Was 18th most present in votes compared to Serving 10+ Years (tied with 10 others)

Smith missed 0.7% of votes (5 of 710 votes) in 2017. View Smith’s Profile »

Compare to all New Jersey Delegation (42nd percentile); Serving 10+ Years (10th percentile); All Representatives (21st percentile).

The Speaker of the House is not included in this statistic because according to current House rules, the Speaker of the House is not required to vote in “ordinary legislative proceedings, and the delegates from the five island territories and the District of Columbia are also not included because they were not elligible to vote in any roll call votes.


 

Got their bills out of committee the 21st most often compared to All Representatives (tied with 5 others)

Most bills and resolutions languish in committee without any action. Smith introduced 7 bills in 2017 that got past committee and to the floor for consideration.

Those bills were: H.Res. 128: Supporting respect for human rights ...; H.R. 7: No Taxpayer Funding for Abortion ...; H.R. 390: Iraq and Syria Genocide Emergency ...; H.R. 1415: End Neglected Tropical Diseases Act; H.R. 2200: Frederick Douglass Trafficking Victims Prevention ...; H.R. 3655: To designate the facility of ...; H.Con.Res. 67: Urging the Government of the ...

Compare to all New Jersey Delegation (83rd percentile); Serving 10+ Years (93rd percentile); House Republicans (90th percentile); All Representatives (94th percentile).


 

Ranked the 29th top leader compared to All Representatives

Our unique leadership analysis looks at who is cosponsoring whose bills. A higher score shows a greater ability to get cosponsors on bills.

For more, see our methodology. Note that because on this page only legislative activity in 2017 is considered, the leadership score here may differ from Smith’s score elsewhere on GovTrack.

Compare to all New Jersey Delegation (92nd percentile); Serving 10+ Years (92nd percentile); House Republicans (89th percentile); All Representatives (93rd percentile).


 

Ranked 34th most liberal compared to House Republicans

Our unique ideology analysis assigns a score to Members of Congress according to their legislative behavior by how similar the pattern of bills and resolutions they cosponsor are to other Members of Congress.

For more, see our methodology. Note that because on this page only legislative activity in 2017 is considered, the ideology score here may differ from Smith’s score elsewhere on GovTrack.

Compare to all New Jersey Delegation (83rd percentile); Serving 10+ Years (69th percentile); House Republicans (14th percentile); All Representatives (52nd percentile).


 

Laws Enacted

Smith introduced 0 bills that became law, including via incorporation into other measures, in 2017. Keep in mind that it takes a law to repeal a law. Very few bills ever become law.

Compare to all New Jersey Delegation (0th percentile); Serving 10+ Years (0th percentile); House Republicans (0th percentile); All Representatives (0th percentile).

The legislator must be the primary sponsor of the bill or joint resolution that was enacted or the primary sponsor of a bill or joint resolution for which at least about one third of its text was incorporated into another bill or joint resolution that was enacted as law, as determined by an automated analysis. While a legislator may lay claim to authoring other bills that became law, these cases are difficult for us to track quantitatively. We also exclude bills where the sponsor’s original intent is not in the final bill.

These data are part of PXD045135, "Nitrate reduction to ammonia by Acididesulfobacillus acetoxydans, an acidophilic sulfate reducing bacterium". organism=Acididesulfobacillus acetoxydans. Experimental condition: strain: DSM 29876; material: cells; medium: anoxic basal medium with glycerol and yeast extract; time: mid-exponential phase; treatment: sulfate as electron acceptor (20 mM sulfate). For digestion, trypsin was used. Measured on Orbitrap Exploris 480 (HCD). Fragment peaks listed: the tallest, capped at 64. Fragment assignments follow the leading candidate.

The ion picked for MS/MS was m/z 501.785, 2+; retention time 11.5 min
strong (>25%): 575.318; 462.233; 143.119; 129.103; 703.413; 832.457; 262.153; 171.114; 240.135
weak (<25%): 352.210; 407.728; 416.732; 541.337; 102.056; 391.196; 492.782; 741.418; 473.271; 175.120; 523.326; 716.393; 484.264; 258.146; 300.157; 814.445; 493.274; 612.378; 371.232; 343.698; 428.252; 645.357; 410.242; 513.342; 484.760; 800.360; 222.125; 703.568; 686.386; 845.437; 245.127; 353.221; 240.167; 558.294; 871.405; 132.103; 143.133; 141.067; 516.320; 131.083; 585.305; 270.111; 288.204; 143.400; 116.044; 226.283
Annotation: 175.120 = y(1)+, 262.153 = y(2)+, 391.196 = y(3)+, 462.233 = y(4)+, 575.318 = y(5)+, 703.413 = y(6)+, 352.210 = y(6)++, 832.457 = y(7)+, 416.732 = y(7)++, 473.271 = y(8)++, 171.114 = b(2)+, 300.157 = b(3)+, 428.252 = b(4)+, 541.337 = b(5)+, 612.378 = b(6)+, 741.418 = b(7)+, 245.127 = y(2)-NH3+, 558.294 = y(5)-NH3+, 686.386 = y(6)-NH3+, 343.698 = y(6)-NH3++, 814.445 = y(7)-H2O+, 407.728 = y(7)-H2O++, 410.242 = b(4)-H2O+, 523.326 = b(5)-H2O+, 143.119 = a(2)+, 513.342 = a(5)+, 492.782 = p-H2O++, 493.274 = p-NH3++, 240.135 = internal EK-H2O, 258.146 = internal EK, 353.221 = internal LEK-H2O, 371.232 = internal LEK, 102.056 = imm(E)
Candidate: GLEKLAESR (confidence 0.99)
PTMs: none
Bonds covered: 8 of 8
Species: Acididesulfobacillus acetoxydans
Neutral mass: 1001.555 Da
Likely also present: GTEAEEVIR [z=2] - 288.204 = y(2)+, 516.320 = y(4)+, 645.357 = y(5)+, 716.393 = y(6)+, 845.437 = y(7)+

Government Transparency

GovTrack looked at whether Smith supported any of 21 government transparency, accountability, and effectiveness bills in the House that we identified in this session. We gave Smith 1 point, based on one point for cosponsoring and three points for sponsoring any of these bills.

Smith cosponsored H.Res. 630: Requiring each Member, officer, and ...

Compare to all New Jersey Delegation (42nd percentile); Serving 10+ Years (33rd percentile); House Republicans (36th percentile); All Representatives (28th percentile).


Additional Notes

The Speaker’s Votes: Missed votes are not computed for the Speaker of the House. According to current House rules, the Speaker of the House is not required to vote in “ordinary legislative proceedings.” In practice this means the Speaker of the House rarely votes but is not considered absent.

Leadership/Ideology: The leadership and ideology scores are not displayed for Members of Congress who introduced fewer than 10 bills, or, for ideology, for Members of Congress that have a low leadership score, as there is usually not enough data in these cases to compute reliable leadership and ideology statistics.

Missing Bills: We exclude bills from some statistics where the sponsor’s original intent is not in the final bill because the bill’s text was replaced in whole with unrelated provisions (i.e. it became a vehicle for passage of unrelated provisions).

Ranking Members (RkMembs): The chair of a committee is always selected from the political party that holds the most seats in the chamber, called the “majority party”. The “ranking member” (sometimes “RkMembs”) is the title given to the senior-most member of the committee not in the majority party.

Freshmen/Sophomores: Freshmen and sophomores are Members of Congress whose first term (in the same chamber at the end of 2017) was the 115th Congress (freshmen) or 114th (sophomores). Members of Congress who took office within the last few months of a Congress are considered freshmen in the next Congress as well.